If you don't remember A Man and a Woman the synopsis is this: While visiting their children at boarding school, handsome race car driver Jean-Louis meets movie script-girl Anne, a slightly sullen but beautiful widow. A widower himself, Jean-Louis discovers he and Anne have quite a bit in common. Remembering for the first time what it's like to feel overwhelmed by passion, they begin a rapturous love affair. It's a romance that may enable them to forget their painful pasts.
And the new film?  The synopsis is this: Jeremy Irons is Valentin, a criminal mastermind whose jewel-stealing business, despite having made him rich, does not offer him much room for personal growth. Hoping to find meaning for his existence, Valentin buys a boat and sets off on a one-man sailing trip around the world, with the police at his heels. At the same time, a burned-out jazz singer named Jane (Patricia Kaas) is in Morocco trying to forget an ill-fated love affair.  Valentin, after being struck by a serious illness, makes an emergency landing on the Moroccan coast. Jane soon crosses paths with the suave con artist, and they begin a relationship.
Events in Vilnius and Paris as reported by Araminta Wordsworth in the National Post (Canada):
It was intended to be a summer project for an actor from one of France's most famous show business families -- Marie Trintignant was filming a mini-series for French television on the spunky feminist writer, Colette, directed by her mother Nadine.

But after a fight in her hotel room late Sunday night in the Lithuanian capital Vilnius with her boyfriend, rock star Bernard Cantat, Ms. Trintignant, 41, slumped to the floor with severe head injuries never to speak again.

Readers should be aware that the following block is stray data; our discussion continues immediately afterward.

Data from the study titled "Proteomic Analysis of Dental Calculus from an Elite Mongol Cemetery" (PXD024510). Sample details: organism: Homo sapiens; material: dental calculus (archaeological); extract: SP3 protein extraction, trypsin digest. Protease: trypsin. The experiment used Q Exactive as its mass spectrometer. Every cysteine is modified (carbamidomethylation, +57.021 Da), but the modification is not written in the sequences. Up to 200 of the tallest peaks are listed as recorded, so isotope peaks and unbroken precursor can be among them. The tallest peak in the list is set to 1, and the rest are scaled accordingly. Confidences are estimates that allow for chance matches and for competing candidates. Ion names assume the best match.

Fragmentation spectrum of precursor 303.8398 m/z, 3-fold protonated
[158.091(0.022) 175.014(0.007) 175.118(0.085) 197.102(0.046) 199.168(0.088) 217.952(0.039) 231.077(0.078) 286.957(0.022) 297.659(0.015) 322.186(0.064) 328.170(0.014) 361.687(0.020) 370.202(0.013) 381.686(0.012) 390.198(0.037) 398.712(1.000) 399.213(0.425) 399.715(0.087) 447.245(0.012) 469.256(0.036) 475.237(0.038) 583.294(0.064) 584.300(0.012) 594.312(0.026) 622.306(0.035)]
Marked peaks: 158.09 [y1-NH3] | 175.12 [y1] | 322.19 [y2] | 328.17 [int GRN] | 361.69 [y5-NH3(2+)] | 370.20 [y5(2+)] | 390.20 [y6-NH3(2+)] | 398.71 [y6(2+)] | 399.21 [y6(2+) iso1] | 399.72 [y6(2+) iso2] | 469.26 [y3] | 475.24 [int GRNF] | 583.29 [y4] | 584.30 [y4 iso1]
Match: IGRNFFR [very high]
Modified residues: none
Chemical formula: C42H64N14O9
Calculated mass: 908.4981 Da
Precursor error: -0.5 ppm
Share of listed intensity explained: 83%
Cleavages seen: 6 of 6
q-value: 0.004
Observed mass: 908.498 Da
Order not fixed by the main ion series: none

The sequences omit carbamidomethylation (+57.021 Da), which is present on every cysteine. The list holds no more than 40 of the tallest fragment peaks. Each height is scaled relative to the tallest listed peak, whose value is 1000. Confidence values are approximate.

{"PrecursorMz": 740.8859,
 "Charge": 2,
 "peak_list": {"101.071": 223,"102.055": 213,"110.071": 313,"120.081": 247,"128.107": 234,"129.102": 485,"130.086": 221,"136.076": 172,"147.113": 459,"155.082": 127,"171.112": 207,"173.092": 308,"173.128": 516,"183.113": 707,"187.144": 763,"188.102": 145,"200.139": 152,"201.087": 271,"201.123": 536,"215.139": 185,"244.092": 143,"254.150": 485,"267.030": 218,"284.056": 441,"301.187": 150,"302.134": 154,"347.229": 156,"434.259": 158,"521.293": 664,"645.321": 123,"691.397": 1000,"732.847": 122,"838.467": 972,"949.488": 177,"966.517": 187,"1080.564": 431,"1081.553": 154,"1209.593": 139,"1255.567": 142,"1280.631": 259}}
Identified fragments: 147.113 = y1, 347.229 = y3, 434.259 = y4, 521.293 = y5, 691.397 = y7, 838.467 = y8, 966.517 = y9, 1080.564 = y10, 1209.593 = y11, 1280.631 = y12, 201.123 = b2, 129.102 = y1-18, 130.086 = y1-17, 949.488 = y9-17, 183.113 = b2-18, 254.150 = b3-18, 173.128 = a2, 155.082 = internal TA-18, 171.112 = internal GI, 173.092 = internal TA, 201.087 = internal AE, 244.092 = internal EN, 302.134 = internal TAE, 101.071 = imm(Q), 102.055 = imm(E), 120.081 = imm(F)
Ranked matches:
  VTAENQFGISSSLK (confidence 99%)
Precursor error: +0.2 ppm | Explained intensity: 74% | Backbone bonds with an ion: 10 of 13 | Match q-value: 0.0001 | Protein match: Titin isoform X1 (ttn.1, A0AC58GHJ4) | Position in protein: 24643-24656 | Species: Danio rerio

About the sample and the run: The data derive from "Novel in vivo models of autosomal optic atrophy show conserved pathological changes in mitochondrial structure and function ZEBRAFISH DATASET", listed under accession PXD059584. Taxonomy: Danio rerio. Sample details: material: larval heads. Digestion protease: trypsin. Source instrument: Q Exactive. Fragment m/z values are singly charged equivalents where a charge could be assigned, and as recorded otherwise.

Although she was rushed to hospital, doctors in Vilnius had said there was no chance of recovery. Nonetheless, she underwent two operations and a top neurosurgeon travelled from France in a desperate bid to save her.

Yesterday, her family announced the actor had died at a clinic in Neuilly-sur-Seine, near Paris, to which they had brought her against doctors' advice so she could die in her native land.

"She died this morning ... from the consequences of a brain edema, despite the intensive care which has been administered since her arrival at the Hartmann clinic," neurosurgeon Stéphane Delajoux told reporters.

The 39-year-old Mr. Cantat, whom investigators suspect may have beaten Ms. Trintignant while high on drugs and alcohol, has been placed in preventive detention in Lithuania until Aug. 14.
Prosecutors said he was being investigated for a serious crime.

In a Vilnius court on Thursday, a tearful Mr. Cantat, lead singer with the top French rock band Noir Désir, said, "I reject the term 'crime.' It was an accident after a fight and a stupid thing to do, but not a crime."

He admitted he had slapped the actor, but said he did not realize she was badly hurt when she fell to the floor.

Then, he picked her up and placed her on the bed. He even put a glass to her face to see if she was still breathing.

"I thought she was sleeping," he said, explaining his delay in summoning help.

His lawyer Virgilijce Papirtis called the incident "an accident on both sides, a tragedy, a human conflict between two people, two artists with strong temperaments," but rejected any notion of criminal intent.

"I am trying not to hate him -- I know that is a destructive emotion," Nadine Trintignant told reporters before she left for Paris with her daughter.

"I am trying, despite everything day and night, when I see my child in a deep coma as a result of being violently beaten. That's what the doctors say happened."